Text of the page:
Brantley flashed a lot of disruption at the point of attack as a redshirt sophomore in 2015. He totaled 29 tackles with 6.5 tackles for a loss and three sacks that season. While 6.5 isn't a huge sack total, it is a quality number for an interior defender, and Brantley showed the potential to be a three-down defender in the NFL.
Rd. 3, Pk. 3
Nazair Jones, DT, North Carolina
The Cowboys lost Terrell McClain in free agency and could use more interior defensive line talent.
Jones had a solid 2016 season for the Tar Heels with 70 tackles, 9.5 tackles for a loss, 2.5 sacks, three passes batted and a forced fumble. He is a disruptive defender who can defend the run and put some pressure on the quarterback. The 6-foot-5, 304-pounder played on the inside for North Carolina and has some versatility to man a variety of spots, but his best fit might come as a five-technique 3-4 defensive end.
Rd. 3, Pk. 3
Davon Godchaux, DT/3-4DE, LSU
The Seahawks could use some interior defensive line disruptors.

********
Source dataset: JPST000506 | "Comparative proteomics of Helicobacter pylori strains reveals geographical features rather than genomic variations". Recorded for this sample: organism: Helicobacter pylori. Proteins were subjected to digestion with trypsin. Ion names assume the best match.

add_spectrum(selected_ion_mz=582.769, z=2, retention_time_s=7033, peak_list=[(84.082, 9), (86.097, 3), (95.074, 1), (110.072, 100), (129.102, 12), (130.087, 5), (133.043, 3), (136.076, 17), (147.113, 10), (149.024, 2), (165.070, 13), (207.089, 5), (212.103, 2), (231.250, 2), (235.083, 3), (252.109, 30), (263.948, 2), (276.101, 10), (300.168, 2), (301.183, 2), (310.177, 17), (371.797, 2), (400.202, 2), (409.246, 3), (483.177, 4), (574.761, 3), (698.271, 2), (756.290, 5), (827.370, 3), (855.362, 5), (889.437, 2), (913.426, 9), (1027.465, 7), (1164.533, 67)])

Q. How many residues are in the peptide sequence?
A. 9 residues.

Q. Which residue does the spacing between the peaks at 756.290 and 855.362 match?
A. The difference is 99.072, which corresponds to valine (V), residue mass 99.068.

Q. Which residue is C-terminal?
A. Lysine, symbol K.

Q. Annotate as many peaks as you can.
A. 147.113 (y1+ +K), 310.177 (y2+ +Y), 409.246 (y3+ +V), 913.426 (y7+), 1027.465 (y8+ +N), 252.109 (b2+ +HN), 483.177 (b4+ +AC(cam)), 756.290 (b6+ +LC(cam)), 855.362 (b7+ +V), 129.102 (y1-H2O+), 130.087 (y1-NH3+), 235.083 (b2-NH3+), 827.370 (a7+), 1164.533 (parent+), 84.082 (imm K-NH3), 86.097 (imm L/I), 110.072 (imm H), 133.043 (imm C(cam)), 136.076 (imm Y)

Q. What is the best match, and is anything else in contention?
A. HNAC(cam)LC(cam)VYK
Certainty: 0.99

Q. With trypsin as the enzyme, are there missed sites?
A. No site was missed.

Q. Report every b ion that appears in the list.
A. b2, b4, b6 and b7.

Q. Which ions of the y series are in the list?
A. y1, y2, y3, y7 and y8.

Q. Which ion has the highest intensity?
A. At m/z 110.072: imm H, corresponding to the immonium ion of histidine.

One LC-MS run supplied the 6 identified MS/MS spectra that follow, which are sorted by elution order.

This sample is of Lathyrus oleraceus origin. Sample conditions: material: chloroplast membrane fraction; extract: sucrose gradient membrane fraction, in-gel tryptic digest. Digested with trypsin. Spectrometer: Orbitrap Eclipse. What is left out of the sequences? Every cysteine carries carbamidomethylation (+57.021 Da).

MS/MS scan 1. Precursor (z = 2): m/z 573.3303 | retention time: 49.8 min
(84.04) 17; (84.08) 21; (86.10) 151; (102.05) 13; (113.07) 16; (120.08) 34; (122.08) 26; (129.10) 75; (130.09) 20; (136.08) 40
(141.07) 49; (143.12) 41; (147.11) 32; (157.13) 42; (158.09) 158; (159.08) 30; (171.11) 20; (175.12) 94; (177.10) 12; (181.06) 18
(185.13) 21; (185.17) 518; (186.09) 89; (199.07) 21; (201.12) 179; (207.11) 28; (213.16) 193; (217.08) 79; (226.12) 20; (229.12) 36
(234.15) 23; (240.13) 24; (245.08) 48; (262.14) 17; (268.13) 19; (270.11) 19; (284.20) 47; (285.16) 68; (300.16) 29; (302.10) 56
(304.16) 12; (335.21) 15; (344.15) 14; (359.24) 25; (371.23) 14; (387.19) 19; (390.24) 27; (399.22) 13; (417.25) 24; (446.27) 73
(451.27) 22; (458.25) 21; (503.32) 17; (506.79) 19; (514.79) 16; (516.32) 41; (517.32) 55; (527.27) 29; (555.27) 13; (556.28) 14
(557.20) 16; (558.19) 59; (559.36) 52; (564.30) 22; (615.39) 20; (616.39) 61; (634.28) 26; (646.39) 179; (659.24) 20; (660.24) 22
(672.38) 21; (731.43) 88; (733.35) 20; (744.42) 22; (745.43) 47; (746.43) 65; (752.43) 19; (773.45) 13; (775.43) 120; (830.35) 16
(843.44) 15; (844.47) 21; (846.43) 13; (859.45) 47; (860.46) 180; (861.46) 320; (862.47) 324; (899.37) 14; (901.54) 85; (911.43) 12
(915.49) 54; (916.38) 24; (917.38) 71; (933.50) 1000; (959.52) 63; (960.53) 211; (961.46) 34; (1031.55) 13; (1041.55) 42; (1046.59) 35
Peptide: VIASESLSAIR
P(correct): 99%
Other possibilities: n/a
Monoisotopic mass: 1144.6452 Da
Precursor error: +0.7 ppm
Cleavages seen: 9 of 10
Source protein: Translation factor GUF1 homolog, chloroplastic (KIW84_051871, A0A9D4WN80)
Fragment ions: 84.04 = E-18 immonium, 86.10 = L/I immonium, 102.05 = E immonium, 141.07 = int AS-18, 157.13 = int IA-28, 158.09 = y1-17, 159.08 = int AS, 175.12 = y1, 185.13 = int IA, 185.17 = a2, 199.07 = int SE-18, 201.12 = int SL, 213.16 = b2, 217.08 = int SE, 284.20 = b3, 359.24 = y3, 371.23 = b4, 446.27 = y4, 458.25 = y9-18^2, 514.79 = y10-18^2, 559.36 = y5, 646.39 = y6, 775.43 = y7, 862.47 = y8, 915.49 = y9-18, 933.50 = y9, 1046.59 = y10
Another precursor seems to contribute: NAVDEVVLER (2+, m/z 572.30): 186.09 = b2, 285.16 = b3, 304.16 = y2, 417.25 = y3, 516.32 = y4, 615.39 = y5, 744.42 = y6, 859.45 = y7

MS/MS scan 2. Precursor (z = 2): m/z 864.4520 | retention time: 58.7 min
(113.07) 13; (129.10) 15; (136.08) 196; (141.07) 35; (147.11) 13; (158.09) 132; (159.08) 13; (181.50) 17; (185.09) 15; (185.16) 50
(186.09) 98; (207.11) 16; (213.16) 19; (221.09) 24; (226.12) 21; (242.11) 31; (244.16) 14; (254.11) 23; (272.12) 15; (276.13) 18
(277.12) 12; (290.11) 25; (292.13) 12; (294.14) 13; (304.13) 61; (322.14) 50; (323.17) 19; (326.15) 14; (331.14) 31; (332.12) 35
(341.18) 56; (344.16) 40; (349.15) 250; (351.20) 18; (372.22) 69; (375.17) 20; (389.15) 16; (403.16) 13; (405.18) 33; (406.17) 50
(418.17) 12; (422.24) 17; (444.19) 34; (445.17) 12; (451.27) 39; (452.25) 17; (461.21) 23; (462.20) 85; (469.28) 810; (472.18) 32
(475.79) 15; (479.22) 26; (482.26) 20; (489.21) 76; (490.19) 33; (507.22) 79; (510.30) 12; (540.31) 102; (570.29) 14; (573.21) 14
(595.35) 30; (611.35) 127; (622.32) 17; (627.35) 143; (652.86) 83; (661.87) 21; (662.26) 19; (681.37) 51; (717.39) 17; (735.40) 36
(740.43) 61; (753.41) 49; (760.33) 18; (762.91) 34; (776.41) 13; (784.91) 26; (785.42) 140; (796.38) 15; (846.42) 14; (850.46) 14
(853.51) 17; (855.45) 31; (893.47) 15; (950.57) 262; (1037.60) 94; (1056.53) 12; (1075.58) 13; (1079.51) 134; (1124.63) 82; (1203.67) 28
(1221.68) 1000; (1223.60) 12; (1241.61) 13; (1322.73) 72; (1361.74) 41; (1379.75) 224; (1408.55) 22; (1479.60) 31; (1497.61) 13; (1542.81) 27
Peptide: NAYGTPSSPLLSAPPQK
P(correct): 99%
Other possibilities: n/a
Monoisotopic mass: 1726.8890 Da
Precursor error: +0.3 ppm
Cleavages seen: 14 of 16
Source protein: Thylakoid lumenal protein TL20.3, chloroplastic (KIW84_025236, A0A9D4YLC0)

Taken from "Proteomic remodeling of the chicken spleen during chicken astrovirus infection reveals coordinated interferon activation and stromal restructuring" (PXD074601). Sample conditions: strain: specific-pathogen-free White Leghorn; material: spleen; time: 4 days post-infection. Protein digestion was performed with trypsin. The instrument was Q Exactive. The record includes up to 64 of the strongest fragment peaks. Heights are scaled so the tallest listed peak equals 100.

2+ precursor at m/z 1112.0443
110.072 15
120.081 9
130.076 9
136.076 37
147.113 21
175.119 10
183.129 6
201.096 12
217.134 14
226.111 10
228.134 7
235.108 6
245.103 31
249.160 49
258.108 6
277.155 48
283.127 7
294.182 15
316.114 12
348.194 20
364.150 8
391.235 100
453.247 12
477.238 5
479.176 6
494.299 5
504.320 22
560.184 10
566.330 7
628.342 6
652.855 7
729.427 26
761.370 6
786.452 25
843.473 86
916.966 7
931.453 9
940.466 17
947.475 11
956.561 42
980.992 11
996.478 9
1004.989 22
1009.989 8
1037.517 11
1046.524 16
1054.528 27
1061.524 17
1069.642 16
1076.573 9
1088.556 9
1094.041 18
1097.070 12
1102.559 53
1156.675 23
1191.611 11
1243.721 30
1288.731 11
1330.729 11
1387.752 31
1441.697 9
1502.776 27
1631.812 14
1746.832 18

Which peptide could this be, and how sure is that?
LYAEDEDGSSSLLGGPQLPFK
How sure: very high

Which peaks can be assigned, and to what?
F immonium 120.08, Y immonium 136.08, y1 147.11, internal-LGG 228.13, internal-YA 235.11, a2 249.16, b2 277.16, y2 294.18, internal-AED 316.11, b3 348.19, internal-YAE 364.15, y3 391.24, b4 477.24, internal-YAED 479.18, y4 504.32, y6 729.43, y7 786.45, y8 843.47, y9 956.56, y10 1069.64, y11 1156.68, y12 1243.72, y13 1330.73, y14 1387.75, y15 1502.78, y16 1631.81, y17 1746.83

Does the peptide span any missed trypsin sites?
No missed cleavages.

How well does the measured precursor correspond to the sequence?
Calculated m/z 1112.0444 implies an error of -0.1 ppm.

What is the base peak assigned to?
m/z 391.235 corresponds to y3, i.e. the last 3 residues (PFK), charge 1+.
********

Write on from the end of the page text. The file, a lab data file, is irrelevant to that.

Godchaux caused his share of havoc in the backfield in 2016, demonstrating the skills to be an interior pass-rusher. He had 62 tackles with 6.5 sacks and 8.5 tackles for a loss on the year. Godchaux was very disruptive for LSU in 2015. He totaled 41 tackles with nine for a loss, six sacks and a pass broken up on the season.
The 6-foot-4, 293-pounder is fast and explosive at the point of attack. He has a lot of potential.
Tomlinson (6-3, 312) was a good run stuffer for Alabama and really improved late in the 2016 season with more plays in the backfield. He had 62 tackles with three sacks, four passes broken up and one forced fumble on the year. Tomlinson had a good week of practice at the Senior Bowl and wowed teams in the interview sessions. Tomlinson rotated into the game and totaled 34 tackles with six passes batted in 2015. With Jarran Reed and A'Shawn Robinson in the NFL, Tomlinson should take on a bigger role in 2016.